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The term ashtakam (Sanskrit: अष्टकम् aṣṭakam), also often written astakam, is derived from the Sanskrit word aṣṭā, meaning "eight". In context of poetic compositions, 'ashtakam' refers to a particular form of poetry, written in eight stanzas.


The stanzas in an "ashtakam" are a rhyming quartet with four lines, i.e. end lines rhyme as a-a-a-a. Thus, in an ashtakam generally thirty-two lines are maintained. All these stanzas follow a strict rhyme scheme. The proper rhyme scheme for an astakam is: a-a-a-a/b-b-b-b….. (/ represents a new stanza). The rhyme designs are both ear-rhymes and eye-rhymes. Ear-rhyme where the end letters rhyme in sound and audibility, and eye-rhyme where the end letters appear similar. This rhyme sequence sets the usual structure of the astakam. astakam rhyme consists of identical ("hard-rhyme") or similar ("soft-rhyme") sounds placed at predictable locations, normally the ends of lines for external rhyme or within lines for internal rhyme.

Sanskrit language exhibits high richness in sustaining rhyming structures. Thus Sanskrit ashtakams are capable of carrying a limited set of rhymes all over a lengthy composition.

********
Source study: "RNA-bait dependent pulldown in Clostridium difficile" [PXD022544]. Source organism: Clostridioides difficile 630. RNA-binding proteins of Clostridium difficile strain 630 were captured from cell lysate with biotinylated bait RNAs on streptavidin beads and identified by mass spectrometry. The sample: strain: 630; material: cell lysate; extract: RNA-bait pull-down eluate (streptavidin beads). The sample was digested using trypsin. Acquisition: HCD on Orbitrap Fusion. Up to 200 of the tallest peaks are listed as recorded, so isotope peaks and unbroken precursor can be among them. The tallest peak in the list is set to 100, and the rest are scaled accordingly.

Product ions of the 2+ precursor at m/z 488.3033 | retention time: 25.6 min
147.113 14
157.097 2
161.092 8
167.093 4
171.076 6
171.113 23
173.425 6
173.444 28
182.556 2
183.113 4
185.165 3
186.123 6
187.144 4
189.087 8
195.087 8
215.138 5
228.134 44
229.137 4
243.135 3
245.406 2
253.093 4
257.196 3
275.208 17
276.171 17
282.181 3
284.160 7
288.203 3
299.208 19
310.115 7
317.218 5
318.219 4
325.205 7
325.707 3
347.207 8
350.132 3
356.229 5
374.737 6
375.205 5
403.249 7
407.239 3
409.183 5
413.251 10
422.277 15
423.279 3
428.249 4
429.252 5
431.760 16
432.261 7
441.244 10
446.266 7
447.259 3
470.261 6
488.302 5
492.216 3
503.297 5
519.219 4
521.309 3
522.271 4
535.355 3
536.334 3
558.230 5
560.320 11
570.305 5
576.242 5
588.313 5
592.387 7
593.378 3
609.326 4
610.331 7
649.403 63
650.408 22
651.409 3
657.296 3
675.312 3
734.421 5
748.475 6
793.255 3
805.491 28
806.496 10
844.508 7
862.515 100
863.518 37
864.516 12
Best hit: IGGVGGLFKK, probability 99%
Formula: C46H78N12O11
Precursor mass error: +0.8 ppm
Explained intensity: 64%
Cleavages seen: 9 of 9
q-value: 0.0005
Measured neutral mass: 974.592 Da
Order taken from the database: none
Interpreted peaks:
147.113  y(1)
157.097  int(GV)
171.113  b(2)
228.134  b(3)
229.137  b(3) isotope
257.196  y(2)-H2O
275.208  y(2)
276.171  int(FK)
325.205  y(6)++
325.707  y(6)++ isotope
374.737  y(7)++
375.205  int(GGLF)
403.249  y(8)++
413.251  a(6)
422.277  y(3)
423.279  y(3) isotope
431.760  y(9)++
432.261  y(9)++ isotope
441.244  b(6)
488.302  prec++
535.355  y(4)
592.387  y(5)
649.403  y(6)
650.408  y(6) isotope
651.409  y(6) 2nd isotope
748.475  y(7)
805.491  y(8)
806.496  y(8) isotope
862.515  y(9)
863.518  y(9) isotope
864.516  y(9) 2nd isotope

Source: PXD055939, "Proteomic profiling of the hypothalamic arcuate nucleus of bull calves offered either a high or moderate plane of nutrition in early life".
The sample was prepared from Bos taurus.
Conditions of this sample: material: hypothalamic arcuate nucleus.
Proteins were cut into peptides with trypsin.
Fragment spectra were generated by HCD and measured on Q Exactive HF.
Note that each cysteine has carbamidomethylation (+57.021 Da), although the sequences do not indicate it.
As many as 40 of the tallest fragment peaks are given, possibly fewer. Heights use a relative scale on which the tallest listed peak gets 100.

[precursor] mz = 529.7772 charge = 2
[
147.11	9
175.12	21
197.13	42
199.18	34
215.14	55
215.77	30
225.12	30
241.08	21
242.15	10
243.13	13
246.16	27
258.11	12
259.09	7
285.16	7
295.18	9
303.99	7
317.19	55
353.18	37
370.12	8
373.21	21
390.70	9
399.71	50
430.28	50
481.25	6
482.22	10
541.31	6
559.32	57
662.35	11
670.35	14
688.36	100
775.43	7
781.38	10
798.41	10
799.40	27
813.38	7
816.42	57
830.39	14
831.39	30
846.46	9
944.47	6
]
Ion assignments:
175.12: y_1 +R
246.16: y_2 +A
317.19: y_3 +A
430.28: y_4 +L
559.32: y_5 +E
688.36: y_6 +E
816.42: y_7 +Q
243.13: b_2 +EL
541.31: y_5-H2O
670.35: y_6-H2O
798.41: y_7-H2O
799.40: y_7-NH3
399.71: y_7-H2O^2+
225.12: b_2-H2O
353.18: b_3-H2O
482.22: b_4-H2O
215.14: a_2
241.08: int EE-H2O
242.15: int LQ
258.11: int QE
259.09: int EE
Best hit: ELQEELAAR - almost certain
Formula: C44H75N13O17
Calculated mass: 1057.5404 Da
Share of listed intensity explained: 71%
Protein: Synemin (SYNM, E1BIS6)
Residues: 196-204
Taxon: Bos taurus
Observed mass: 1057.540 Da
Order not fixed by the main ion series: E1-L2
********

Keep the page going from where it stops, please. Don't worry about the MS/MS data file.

Several times in an ashtakam, the quatrains (sets of four lines) conclude abruptly or in other cases, with a couplet (a pair of lines). In the body quatrains the poet establishes a theme and then may resolve it in the final lines, called the couplet, or may leave them unsolved. Sometime the end couplet may contain self-identification of the poet. The structure is also bound by rules of meter for enhanced suitability for recital and classical singing. However, there are several ashtakams that do not conform to the regular structure.


The conventions associated with the ashtakam have evolved over its literary history of more than 2500 years. One of the best known ashtakam writers was Adi Sankaracharya, who created an ashtakam cycle with a group of ashtakams, arranged to address a particular deity, and designed to be read both as a collection of fully realized individual poems and as a single poetic work comprising all the individual ashtakams. He wrote more than thirty astakams in stuti [dedication] to various deities.

Ashtakams were a very popular and generally accepted genre of devotional and general poetry during the golden period of Sanskrit literature, and also that of Vedic Indian Literature.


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